March 20, 2018

Hot at HealthPack: Labeling and Usability

HealthPack never fails to deliver a rewarding experience. It’s an annual industry immersion, as packaging leaders convene for a week of collaboration and education.  PCL’s Ryan Erickson and Sarah Rosenblum attended the 2018 conference in Kansas City, Missouri.  After a week of excitement, we put our heads together to share key highlights to upcoming ISO 11607 changes and the future of packaging validation.

ISO 11607 Usability and Labeling Revisions

The breaking news? Looming revisions to ISO 11607 that originated from the WG7 meeting prior to HealthPack. It’s a fact: introduction of usability verification and labeling is on the horizon.

  • Usability Verification – packaging will not be considered “validated” unless this is built into the validation strategy and successfully passes. The usability verification is to include simulated conditions (e.g. gowns, gloves, etc) and participation from actual end-users such as operating room nurses or other clinicians who will be interacting with the packaging in the field. PCL is currently developing a program to address this, please contact us to learn more.
  • Labeling – new symbols will be required on package labeling to inform end-users as to which layers of packaging are considered to be sterile barriers. While the symbol designs are still being firmed up, those shown in the table below are the leading candidates:


Sterile Barrier Association New Labeling Symbols

While labeling symbol changes do not necessarily drive changes to packaging validation in and of itself, please be aware that the act of converting labels to the new symbols may expose historical gaps in label testing during the original packaging validation.  PCL is creating a remediation program to help MDM’s address these changes. We are staying ahead of what’s need to ensure that labeling performance and quality meet the expectations of ISO 11607.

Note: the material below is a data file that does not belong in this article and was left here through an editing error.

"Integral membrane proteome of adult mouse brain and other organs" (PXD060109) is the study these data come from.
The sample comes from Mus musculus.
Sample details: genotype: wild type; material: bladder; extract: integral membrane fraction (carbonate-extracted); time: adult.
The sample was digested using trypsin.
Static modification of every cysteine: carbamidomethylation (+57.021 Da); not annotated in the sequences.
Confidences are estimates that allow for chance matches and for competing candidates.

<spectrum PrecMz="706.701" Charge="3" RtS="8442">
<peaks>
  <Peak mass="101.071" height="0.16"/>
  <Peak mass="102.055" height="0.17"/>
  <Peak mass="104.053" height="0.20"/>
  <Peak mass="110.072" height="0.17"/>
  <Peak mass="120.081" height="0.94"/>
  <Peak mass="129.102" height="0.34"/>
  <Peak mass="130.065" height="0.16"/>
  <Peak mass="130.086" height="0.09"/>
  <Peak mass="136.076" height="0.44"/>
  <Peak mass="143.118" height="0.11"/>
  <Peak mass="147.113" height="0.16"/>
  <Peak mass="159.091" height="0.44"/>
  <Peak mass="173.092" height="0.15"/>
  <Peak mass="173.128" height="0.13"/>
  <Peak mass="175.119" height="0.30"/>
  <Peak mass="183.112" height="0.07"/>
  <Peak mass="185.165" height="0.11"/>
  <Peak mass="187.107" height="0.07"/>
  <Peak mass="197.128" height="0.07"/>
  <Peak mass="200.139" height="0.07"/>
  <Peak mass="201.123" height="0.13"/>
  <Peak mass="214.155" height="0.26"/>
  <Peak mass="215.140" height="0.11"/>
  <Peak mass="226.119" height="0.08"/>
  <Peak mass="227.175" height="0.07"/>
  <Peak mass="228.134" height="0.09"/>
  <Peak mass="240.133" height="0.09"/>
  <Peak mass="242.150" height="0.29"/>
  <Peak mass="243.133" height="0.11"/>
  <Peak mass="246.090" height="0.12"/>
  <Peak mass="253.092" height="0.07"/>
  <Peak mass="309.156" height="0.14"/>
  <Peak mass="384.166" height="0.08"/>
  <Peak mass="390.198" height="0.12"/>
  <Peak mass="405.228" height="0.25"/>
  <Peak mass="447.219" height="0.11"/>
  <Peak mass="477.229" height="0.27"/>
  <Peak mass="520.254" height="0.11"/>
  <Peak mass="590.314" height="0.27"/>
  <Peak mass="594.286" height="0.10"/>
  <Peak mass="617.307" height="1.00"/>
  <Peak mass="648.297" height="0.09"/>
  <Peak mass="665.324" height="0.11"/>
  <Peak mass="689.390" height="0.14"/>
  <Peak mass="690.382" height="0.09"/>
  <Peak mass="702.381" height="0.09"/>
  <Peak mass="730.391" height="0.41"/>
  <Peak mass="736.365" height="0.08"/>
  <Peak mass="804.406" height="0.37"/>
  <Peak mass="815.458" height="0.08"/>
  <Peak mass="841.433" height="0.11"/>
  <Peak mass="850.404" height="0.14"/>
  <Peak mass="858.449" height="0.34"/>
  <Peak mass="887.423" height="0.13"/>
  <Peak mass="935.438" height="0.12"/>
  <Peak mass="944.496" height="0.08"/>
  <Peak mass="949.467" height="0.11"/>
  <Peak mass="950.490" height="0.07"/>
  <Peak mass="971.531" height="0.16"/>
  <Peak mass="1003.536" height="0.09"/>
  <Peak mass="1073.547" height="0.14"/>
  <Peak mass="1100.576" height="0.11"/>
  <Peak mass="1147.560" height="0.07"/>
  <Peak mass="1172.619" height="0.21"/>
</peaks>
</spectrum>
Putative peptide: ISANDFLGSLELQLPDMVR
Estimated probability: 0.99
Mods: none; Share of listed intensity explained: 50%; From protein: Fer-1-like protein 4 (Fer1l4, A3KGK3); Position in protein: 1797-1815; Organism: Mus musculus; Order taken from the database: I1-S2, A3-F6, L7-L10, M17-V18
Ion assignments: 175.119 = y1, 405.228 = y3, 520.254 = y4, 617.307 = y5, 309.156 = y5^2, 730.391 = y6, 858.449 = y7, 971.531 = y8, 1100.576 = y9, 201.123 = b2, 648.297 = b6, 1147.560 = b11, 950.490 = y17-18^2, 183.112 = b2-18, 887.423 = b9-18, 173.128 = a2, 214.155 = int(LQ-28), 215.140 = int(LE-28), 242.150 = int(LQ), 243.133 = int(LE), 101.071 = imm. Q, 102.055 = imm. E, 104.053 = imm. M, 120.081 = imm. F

These changes come as no surprise after watching the nursing panel that occurs annually at the conference.  The nurse’s panel includes nurses from the local hospital system and exposes them to upcoming medical device packaging designs and styles.  They provide feedback to the packaging industry and offer suggestions to improve packaging designs.  Many of the reasons behind the changes to ISO 11607 were echoed in the nursing panel feedback, which was nice to hear.  These revisions aim to help medical devices be properly handled in the hospital environment.

These were hot topics of the industry, and opinion leaders are coming together to create answers.  We are excited to get involved in the upcoming changes and participate in the advancement of patient safety.